Suu Kyi: Cooperation is key to genuine democracy
UNITED NATIONS (AP) — Myanmar democracy leader Aung San Suu Kyi said Friday the key to achieving genuine democracy in the former military-ruled country is for longtime adversaries to work together and ignore her international fame.
During her first visit to the United Nations in four decades, the Nobel Peace laureate was asked whether she was concerned about outshining Myanmar President Thein Sein, who has put the country, also known as Burma, on the path to reform.
"I don't think we should think about this in terms of personalities," she said. "I think we should think about it as a common goal. If we all want to achieve genuine democracy for Burma, we have to learn to work together and not think about our impact as personalities, either in our country or in the world at large."
Advance schedules indicate that Suu Kyi will miss Thein Sein's address at next week's annual gathering of world leaders at the U.N. General Assembly.
Suu Kyi met with Secretary-General Ban Ki-moon on Friday in her first visit to U.N. headquarters since she worked there 40 years ago. She will return to the U.N. on Wednesday for an event on the sidelines of the General Assembly — the secretary-general's launch of an initiative for reaching the U.N. goal of ensuring that every child has a primary school education by 2015.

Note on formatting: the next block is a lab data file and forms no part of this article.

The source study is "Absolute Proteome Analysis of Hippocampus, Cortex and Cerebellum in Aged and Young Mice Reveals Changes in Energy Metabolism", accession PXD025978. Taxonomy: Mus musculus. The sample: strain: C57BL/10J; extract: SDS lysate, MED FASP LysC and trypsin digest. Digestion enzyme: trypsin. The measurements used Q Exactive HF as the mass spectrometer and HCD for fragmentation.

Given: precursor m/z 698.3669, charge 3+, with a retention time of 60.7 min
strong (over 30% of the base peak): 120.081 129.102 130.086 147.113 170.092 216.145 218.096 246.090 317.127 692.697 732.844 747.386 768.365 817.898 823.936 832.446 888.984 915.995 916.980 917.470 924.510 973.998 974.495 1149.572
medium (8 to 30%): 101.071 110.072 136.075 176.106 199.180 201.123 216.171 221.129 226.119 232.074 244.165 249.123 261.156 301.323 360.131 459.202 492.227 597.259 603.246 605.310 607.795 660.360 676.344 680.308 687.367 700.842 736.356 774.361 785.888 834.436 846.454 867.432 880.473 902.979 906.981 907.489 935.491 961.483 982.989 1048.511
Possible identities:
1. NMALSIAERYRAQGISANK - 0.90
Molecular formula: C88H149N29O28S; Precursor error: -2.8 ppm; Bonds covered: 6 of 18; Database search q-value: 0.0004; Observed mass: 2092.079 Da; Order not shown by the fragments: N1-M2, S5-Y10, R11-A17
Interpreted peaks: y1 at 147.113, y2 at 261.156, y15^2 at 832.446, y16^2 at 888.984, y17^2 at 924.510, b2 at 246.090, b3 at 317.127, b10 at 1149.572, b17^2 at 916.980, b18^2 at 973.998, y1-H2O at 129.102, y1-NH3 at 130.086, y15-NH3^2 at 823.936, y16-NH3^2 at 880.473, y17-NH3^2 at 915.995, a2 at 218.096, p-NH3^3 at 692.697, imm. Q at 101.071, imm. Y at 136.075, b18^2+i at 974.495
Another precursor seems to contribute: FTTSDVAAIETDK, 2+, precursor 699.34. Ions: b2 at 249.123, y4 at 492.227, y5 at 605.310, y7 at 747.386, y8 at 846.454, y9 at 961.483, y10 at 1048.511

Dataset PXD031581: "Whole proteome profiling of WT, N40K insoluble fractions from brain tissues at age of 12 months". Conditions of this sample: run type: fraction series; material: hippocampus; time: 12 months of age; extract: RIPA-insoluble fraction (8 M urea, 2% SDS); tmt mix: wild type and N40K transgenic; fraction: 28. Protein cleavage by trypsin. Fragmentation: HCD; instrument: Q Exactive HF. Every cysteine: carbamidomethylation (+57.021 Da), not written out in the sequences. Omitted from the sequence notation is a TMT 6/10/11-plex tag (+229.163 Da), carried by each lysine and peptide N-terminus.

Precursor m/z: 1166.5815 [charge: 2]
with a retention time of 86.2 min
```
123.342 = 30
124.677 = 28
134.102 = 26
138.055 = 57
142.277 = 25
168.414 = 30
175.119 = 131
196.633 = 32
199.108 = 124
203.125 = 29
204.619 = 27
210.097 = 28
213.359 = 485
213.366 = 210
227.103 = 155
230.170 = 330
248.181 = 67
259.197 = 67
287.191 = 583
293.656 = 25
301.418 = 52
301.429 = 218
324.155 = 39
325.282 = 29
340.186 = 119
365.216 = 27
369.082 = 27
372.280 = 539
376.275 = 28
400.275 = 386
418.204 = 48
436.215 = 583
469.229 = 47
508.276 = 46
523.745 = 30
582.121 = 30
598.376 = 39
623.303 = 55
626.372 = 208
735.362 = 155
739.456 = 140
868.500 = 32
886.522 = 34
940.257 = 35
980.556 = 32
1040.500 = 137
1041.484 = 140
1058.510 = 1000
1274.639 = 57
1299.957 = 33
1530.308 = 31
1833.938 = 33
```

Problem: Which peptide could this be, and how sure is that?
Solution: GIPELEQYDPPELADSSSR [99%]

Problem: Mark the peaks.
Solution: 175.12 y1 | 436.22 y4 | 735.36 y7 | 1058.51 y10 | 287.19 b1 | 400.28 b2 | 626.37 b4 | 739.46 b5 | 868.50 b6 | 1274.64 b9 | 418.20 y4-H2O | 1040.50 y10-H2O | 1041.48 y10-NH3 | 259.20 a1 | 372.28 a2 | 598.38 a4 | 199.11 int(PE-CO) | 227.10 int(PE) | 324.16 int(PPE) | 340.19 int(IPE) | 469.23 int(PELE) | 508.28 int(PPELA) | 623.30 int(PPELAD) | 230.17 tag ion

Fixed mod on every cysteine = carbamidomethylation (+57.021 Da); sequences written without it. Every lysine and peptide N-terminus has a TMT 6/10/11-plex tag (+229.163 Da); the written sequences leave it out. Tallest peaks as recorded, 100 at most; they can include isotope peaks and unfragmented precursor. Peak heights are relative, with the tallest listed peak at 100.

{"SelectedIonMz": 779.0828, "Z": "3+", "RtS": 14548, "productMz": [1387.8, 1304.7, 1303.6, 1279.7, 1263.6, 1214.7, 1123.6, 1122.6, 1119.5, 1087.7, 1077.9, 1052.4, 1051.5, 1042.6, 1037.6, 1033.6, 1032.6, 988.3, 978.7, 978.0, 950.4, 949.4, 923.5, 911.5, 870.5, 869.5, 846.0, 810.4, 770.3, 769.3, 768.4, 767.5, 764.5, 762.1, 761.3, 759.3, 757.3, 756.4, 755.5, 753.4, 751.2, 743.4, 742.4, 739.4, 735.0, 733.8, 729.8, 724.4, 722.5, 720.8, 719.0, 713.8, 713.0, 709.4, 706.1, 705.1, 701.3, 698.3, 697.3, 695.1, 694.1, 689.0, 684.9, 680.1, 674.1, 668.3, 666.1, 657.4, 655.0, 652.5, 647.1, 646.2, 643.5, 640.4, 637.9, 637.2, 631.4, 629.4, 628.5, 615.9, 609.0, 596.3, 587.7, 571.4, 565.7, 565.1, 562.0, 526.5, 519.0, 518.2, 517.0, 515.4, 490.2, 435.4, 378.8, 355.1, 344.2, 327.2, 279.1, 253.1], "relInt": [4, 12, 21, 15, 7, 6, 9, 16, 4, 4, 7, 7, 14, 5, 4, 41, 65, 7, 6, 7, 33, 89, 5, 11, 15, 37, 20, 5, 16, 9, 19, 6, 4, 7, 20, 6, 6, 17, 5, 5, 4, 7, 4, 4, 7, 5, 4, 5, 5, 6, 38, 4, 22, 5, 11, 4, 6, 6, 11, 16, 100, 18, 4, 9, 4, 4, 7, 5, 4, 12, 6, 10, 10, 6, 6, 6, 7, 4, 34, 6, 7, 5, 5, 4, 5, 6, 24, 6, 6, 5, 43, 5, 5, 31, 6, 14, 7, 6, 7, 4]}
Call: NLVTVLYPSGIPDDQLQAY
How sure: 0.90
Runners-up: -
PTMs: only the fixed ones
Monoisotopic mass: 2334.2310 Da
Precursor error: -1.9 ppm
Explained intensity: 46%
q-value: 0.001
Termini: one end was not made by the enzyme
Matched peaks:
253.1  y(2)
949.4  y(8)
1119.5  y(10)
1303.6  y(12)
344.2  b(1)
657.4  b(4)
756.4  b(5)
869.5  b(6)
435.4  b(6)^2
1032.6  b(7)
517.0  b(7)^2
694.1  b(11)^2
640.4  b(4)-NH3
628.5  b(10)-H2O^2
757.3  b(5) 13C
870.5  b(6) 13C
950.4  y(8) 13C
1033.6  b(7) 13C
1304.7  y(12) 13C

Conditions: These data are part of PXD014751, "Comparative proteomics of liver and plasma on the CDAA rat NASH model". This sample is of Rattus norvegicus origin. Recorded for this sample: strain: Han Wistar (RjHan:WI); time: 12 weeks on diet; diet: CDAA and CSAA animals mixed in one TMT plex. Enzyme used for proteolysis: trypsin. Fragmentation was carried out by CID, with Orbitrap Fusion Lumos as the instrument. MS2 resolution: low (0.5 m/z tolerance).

Earlier this week, the 67-year-old Suu Kyi met privately with President Barack Obama and accepted the highest honor from the U.S. Congress, the Congressional Gold Medal. It was awarded in 2008 while she was under a 15-year house arrest for her peaceful struggle against military rule. She was released in late 2010 and has since worked with members of the former ruling junta that detained her to push ahead with political reform.
A key aide to Thein Sein, minister of the president's office U Aung Min, also met Ban on Friday and warmly praised Suu Kyi to reporters.
"All citizens of Myanmar are very happy that their fellow citizen won such a prestigious award," he said. "I can assure you that the government is also very proud of this."
When asked whether Myanmar's government is concerned that Suu Kyi might outshine the president, he said, "We don't worry for that. The president alone cannot undertake all democratic reforms. I don't think Daw Aung San Suu Kyi can accomplish everything either. Both the president and Daw Aung San Suu Kyi will have to work together." The word "Daw" is an honorific.
Aung Min pointed to the end of apartheid in South Africa, saying Nelson Mandela couldn't achieve it alone and worked with then-South African President F.W. de Klerk.
Aung Min said he could assure the world "that the reform process in Myanmar will not be reversed."